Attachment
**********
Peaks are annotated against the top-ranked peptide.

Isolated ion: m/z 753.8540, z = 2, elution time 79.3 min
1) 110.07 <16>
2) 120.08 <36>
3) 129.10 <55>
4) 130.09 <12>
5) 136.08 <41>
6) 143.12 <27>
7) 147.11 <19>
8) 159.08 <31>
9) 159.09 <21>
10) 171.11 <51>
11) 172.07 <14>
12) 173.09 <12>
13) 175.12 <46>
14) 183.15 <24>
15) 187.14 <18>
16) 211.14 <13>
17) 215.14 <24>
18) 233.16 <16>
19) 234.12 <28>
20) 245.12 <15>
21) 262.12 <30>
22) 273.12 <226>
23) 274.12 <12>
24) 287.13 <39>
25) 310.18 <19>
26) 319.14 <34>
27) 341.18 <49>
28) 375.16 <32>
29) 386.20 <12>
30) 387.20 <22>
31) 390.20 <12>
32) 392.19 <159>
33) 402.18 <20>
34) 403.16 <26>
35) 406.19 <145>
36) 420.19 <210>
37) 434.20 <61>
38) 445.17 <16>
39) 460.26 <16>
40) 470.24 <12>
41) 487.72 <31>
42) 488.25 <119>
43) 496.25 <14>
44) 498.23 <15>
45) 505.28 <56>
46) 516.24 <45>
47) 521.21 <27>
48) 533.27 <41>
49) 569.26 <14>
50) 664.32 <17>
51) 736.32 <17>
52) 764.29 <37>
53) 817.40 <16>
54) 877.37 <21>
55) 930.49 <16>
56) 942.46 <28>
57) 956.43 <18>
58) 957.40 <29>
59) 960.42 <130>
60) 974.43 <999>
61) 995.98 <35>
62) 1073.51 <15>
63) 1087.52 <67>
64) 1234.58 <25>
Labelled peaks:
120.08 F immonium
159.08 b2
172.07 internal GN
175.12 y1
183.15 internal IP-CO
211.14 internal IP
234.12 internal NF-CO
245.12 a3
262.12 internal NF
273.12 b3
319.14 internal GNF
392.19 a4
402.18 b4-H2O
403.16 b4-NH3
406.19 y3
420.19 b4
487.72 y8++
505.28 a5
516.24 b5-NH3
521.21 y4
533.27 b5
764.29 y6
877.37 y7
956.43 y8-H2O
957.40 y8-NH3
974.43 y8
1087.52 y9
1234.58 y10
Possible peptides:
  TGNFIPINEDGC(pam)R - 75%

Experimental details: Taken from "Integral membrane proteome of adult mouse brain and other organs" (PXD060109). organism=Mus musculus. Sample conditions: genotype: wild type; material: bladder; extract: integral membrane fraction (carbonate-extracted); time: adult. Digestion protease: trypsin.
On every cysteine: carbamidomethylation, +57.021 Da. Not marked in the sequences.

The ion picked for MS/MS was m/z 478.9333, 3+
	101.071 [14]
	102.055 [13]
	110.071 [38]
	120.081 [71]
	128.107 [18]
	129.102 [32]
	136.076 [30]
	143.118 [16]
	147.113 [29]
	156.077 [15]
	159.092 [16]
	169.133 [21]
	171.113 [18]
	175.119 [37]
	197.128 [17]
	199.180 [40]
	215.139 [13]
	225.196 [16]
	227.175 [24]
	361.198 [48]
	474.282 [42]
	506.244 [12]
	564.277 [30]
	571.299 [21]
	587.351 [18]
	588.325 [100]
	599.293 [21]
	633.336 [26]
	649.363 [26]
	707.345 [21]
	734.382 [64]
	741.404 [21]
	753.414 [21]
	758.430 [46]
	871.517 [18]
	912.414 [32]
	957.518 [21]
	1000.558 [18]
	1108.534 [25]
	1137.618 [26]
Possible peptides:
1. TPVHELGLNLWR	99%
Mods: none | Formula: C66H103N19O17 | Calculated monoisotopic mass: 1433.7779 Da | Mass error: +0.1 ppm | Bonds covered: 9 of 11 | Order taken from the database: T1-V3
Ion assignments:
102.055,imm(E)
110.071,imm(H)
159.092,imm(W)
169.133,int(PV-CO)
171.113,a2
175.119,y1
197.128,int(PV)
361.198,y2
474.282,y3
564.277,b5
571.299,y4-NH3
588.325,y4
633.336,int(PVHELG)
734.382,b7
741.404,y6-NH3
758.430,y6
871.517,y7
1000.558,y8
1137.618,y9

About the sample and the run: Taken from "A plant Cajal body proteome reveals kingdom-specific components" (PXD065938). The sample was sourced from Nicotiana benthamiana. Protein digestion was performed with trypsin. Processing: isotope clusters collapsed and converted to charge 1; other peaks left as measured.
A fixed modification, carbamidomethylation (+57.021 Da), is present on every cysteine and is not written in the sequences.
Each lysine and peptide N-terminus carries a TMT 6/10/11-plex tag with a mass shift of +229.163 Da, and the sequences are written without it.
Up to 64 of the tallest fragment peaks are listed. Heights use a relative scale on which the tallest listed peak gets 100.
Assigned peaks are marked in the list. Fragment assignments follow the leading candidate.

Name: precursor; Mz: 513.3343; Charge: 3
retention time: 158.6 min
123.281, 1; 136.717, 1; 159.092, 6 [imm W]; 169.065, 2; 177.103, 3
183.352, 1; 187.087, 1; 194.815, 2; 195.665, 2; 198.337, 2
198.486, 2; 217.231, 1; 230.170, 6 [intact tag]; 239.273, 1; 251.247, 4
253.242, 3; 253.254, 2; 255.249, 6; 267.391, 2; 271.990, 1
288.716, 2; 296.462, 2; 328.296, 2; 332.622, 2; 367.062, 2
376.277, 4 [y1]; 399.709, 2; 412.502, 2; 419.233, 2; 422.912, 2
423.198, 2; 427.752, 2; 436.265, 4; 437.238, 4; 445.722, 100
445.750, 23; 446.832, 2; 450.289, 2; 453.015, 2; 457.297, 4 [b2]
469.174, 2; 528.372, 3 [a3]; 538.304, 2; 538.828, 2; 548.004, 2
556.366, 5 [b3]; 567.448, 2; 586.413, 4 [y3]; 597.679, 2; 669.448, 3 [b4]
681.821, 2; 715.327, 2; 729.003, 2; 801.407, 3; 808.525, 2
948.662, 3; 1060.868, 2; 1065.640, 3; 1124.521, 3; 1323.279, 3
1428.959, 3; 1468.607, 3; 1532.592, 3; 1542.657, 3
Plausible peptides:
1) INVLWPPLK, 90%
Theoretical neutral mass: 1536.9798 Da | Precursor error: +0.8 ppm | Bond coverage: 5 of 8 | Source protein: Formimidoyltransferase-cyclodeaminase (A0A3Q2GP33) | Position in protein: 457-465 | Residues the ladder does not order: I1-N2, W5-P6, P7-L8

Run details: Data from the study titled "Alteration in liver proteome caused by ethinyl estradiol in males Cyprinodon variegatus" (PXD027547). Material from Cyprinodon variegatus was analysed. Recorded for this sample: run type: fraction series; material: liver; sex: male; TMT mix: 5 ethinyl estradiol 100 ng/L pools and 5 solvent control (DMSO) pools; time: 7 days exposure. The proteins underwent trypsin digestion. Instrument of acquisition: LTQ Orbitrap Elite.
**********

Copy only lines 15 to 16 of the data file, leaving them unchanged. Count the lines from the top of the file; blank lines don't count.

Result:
13) 175.12 <46>
14) 183.15 <24>